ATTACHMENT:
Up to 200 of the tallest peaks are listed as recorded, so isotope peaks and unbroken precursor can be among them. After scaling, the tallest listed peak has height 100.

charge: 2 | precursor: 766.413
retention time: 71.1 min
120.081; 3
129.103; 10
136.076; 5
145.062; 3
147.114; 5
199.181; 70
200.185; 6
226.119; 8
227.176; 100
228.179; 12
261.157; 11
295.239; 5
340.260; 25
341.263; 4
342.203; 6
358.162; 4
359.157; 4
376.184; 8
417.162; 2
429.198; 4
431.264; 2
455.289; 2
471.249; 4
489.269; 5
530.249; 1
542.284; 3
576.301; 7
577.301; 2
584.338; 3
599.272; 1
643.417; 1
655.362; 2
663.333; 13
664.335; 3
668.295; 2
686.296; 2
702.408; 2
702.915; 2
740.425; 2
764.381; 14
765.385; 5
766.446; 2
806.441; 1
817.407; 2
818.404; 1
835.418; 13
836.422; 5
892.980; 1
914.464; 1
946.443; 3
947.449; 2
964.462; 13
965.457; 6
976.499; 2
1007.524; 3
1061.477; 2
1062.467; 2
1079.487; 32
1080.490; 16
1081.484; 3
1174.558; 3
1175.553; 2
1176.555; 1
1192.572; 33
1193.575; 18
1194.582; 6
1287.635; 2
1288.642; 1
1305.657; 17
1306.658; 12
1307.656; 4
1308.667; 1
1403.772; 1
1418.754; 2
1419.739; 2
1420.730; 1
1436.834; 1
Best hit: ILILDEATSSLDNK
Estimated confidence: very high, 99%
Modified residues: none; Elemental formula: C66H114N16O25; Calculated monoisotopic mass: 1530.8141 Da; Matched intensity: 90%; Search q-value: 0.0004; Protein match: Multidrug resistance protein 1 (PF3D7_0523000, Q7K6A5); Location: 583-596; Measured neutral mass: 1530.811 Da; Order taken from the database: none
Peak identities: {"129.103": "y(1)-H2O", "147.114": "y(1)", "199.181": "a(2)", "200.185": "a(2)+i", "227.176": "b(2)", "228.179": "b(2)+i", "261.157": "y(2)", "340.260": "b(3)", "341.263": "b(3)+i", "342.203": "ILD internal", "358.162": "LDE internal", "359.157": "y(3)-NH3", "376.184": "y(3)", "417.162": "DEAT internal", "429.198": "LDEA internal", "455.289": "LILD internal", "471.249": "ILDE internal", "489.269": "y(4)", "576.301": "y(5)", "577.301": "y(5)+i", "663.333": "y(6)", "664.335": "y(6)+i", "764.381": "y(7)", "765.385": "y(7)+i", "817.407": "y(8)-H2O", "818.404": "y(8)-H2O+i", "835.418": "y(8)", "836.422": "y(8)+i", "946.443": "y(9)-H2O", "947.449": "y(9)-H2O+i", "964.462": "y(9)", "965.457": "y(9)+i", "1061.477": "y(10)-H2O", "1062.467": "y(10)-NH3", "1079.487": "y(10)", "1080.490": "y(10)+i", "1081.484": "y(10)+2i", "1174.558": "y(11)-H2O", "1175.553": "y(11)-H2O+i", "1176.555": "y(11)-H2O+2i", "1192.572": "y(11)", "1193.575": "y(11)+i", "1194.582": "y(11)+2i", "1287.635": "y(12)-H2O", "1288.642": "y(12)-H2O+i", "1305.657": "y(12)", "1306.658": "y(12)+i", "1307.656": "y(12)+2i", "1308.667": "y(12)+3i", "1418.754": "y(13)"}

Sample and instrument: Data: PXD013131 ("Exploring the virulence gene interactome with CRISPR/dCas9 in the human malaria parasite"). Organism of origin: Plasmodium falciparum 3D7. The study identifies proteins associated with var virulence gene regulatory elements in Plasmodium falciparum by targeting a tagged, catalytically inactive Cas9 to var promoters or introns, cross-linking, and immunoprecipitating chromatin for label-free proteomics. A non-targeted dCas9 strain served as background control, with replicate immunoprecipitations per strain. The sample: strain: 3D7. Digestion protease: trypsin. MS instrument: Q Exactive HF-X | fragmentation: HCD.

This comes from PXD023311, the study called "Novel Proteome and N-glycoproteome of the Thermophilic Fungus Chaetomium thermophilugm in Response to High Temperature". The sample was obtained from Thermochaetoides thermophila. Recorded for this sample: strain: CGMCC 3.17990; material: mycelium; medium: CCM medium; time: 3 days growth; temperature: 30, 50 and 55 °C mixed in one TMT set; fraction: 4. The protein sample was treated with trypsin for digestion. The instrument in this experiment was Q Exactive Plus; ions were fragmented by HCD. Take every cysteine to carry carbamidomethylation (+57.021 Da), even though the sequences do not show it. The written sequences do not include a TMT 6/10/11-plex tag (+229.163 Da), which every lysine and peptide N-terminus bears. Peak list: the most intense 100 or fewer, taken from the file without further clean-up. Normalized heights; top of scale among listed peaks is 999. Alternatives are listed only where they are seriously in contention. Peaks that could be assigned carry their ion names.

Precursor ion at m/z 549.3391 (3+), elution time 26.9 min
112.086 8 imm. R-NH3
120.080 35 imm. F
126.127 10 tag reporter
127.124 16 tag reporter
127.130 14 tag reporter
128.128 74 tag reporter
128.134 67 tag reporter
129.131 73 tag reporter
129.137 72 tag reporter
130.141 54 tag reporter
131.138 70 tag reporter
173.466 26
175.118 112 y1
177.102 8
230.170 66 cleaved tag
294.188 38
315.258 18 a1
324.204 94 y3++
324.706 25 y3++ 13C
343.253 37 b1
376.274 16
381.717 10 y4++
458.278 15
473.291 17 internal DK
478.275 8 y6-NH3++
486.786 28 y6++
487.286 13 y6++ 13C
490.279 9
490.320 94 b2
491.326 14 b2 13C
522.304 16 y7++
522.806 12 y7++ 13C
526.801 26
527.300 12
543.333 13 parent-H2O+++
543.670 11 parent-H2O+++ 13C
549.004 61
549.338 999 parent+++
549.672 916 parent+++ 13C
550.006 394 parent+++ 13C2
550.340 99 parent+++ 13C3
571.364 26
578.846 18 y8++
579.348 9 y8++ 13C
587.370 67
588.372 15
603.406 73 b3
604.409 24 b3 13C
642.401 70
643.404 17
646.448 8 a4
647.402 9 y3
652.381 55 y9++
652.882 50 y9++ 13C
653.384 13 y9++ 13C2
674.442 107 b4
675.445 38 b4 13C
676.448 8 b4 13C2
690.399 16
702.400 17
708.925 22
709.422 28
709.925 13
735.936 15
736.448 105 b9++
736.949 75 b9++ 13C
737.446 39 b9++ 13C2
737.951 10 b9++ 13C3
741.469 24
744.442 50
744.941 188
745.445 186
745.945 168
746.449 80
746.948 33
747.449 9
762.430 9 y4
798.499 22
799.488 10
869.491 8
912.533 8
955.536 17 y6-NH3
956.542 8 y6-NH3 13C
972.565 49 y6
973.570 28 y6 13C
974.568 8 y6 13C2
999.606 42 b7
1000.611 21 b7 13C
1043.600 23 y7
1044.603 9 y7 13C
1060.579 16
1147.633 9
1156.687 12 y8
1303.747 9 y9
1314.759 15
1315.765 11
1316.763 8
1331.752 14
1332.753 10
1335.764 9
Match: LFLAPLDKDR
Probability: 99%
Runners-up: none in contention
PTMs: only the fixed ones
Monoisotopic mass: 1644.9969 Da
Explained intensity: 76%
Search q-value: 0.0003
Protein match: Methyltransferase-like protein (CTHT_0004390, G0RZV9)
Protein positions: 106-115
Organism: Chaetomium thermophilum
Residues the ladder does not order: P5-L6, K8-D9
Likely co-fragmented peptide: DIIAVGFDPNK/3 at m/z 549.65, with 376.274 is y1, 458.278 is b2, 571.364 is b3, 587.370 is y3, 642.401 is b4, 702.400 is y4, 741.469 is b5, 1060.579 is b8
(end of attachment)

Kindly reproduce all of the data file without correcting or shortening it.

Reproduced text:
Up to 200 of the tallest peaks are listed as recorded, so isotope peaks and unbroken precursor can be among them. After scaling, the tallest listed peak has height 100.

charge: 2 | precursor: 766.413
retention time: 71.1 min
120.081; 3
129.103; 10
136.076; 5
145.062; 3
147.114; 5
199.181; 70
200.185; 6
226.119; 8
227.176; 100
228.179; 12
261.157; 11
295.239; 5
340.260; 25
341.263; 4
342.203; 6
358.162; 4
359.157; 4
376.184; 8
417.162; 2
429.198; 4
431.264; 2
455.289; 2
471.249; 4
489.269; 5
530.249; 1
542.284; 3
576.301; 7
577.301; 2
584.338; 3
599.272; 1
643.417; 1
655.362; 2
663.333; 13
664.335; 3
668.295; 2
686.296; 2
702.408; 2
702.915; 2
740.425; 2
764.381; 14
765.385; 5
766.446; 2
806.441; 1
817.407; 2
818.404; 1
835.418; 13
836.422; 5
892.980; 1
914.464; 1
946.443; 3
947.449; 2
964.462; 13
965.457; 6
976.499; 2
1007.524; 3
1061.477; 2
1062.467; 2
1079.487; 32
1080.490; 16
1081.484; 3
1174.558; 3
1175.553; 2
1176.555; 1
1192.572; 33
1193.575; 18
1194.582; 6
1287.635; 2
1288.642; 1
1305.657; 17
1306.658; 12
1307.656; 4
1308.667; 1
1403.772; 1
1418.754; 2
1419.739; 2
1420.730; 1
1436.834; 1
Best hit: ILILDEATSSLDNK
Estimated confidence: very high, 99%
Modified residues: none; Elemental formula: C66H114N16O25; Calculated monoisotopic mass: 1530.8141 Da; Matched intensity: 90%; Search q-value: 0.0004; Protein match: Multidrug resistance protein 1 (PF3D7_0523000, Q7K6A5); Location: 583-596; Measured neutral mass: 1530.811 Da; Order taken from the database: none
Peak identities: {"129.103": "y(1)-H2O", "147.114": "y(1)", "199.181": "a(2)", "200.185": "a(2)+i", "227.176": "b(2)", "228.179": "b(2)+i", "261.157": "y(2)", "340.260": "b(3)", "341.263": "b(3)+i", "342.203": "ILD internal", "358.162": "LDE internal", "359.157": "y(3)-NH3", "376.184": "y(3)", "417.162": "DEAT internal", "429.198": "LDEA internal", "455.289": "LILD internal", "471.249": "ILDE internal", "489.269": "y(4)", "576.301": "y(5)", "577.301": "y(5)+i", "663.333": "y(6)", "664.335": "y(6)+i", "764.381": "y(7)", "765.385": "y(7)+i", "817.407": "y(8)-H2O", "818.404": "y(8)-H2O+i", "835.418": "y(8)", "836.422": "y(8)+i", "946.443": "y(9)-H2O", "947.449": "y(9)-H2O+i", "964.462": "y(9)", "965.457": "y(9)+i", "1061.477": "y(10)-H2O", "1062.467": "y(10)-NH3", "1079.487": "y(10)", "1080.490": "y(10)+i", "1081.484": "y(10)+2i", "1174.558": "y(11)-H2O", "1175.553": "y(11)-H2O+i", "1176.555": "y(11)-H2O+2i", "1192.572": "y(11)", "1193.575": "y(11)+i", "1194.582": "y(11)+2i", "1287.635": "y(12)-H2O", "1288.642": "y(12)-H2O+i", "1305.657": "y(12)", "1306.658": "y(12)+i", "1307.656": "y(12)+2i", "1308.667": "y(12)+3i", "1418.754": "y(13)"}

Sample and instrument: Data: PXD013131 ("Exploring the virulence gene interactome with CRISPR/dCas9 in the human malaria parasite"). Organism of origin: Plasmodium falciparum 3D7. The study identifies proteins associated with var virulence gene regulatory elements in Plasmodium falciparum by targeting a tagged, catalytically inactive Cas9 to var promoters or introns, cross-linking, and immunoprecipitating chromatin for label-free proteomics. A non-targeted dCas9 strain served as background control, with replicate immunoprecipitations per strain. The sample: strain: 3D7. Digestion protease: trypsin. MS instrument: Q Exactive HF-X | fragmentation: HCD.

This comes from PXD023311, the study called "Novel Proteome and N-glycoproteome of the Thermophilic Fungus Chaetomium thermophilugm in Response to High Temperature". The sample was obtained from Thermochaetoides thermophila. Recorded for this sample: strain: CGMCC 3.17990; material: mycelium; medium: CCM medium; time: 3 days growth; temperature: 30, 50 and 55 °C mixed in one TMT set; fraction: 4. The protein sample was treated with trypsin for digestion. The instrument in this experiment was Q Exactive Plus; ions were fragmented by HCD. Take every cysteine to carry carbamidomethylation (+57.021 Da), even though the sequences do not show it. The written sequences do not include a TMT 6/10/11-plex tag (+229.163 Da), which every lysine and peptide N-terminus bears. Peak list: the most intense 100 or fewer, taken from the file without further clean-up. Normalized heights; top of scale among listed peaks is 999. Alternatives are listed only where they are seriously in contention. Peaks that could be assigned carry their ion names.

Precursor ion at m/z 549.3391 (3+), elution time 26.9 min
112.086 8 imm. R-NH3
120.080 35 imm. F
126.127 10 tag reporter
127.124 16 tag reporter
127.130 14 tag reporter
128.128 74 tag reporter
128.134 67 tag reporter
129.131 73 tag reporter
129.137 72 tag reporter
130.141 54 tag reporter
131.138 70 tag reporter
173.466 26
175.118 112 y1
177.102 8
230.170 66 cleaved tag
294.188 38
315.258 18 a1
324.204 94 y3++
324.706 25 y3++ 13C
343.253 37 b1
376.274 16
381.717 10 y4++
458.278 15
473.291 17 internal DK
478.275 8 y6-NH3++
486.786 28 y6++
487.286 13 y6++ 13C
490.279 9
490.320 94 b2
491.326 14 b2 13C
522.304 16 y7++
522.806 12 y7++ 13C
526.801 26
527.300 12
543.333 13 parent-H2O+++
543.670 11 parent-H2O+++ 13C
549.004 61
549.338 999 parent+++
549.672 916 parent+++ 13C
550.006 394 parent+++ 13C2
550.340 99 parent+++ 13C3
571.364 26
578.846 18 y8++
579.348 9 y8++ 13C
587.370 67
588.372 15
603.406 73 b3
604.409 24 b3 13C
642.401 70
643.404 17
646.448 8 a4
647.402 9 y3
652.381 55 y9++
652.882 50 y9++ 13C
653.384 13 y9++ 13C2
674.442 107 b4
675.445 38 b4 13C
676.448 8 b4 13C2
690.399 16
702.400 17
708.925 22
709.422 28
709.925 13
735.936 15
736.448 105 b9++
736.949 75 b9++ 13C
737.446 39 b9++ 13C2
737.951 10 b9++ 13C3
741.469 24
744.442 50
744.941 188
745.445 186
745.945 168
746.449 80
746.948 33
747.449 9
762.430 9 y4
798.499 22
799.488 10
869.491 8
912.533 8
955.536 17 y6-NH3
956.542 8 y6-NH3 13C
972.565 49 y6
973.570 28 y6 13C
974.568 8 y6 13C2
999.606 42 b7
1000.611 21 b7 13C
1043.600 23 y7
1044.603 9 y7 13C
1060.579 16
1147.633 9
1156.687 12 y8
1303.747 9 y9
1314.759 15
1315.765 11
1316.763 8
1331.752 14
1332.753 10
1335.764 9
Match: LFLAPLDKDR
Probability: 99%
Runners-up: none in contention
PTMs: only the fixed ones
Monoisotopic mass: 1644.9969 Da
Explained intensity: 76%
Search q-value: 0.0003
Protein match: Methyltransferase-like protein (CTHT_0004390, G0RZV9)
Protein positions: 106-115
Organism: Chaetomium thermophilum
Residues the ladder does not order: P5-L6, K8-D9
Likely co-fragmented peptide: DIIAVGFDPNK/3 at m/z 549.65, with 376.274 is y1, 458.278 is b2, 571.364 is b3, 587.370 is y3, 642.401 is b4, 702.400 is y4, 741.469 is b5, 1060.579 is b8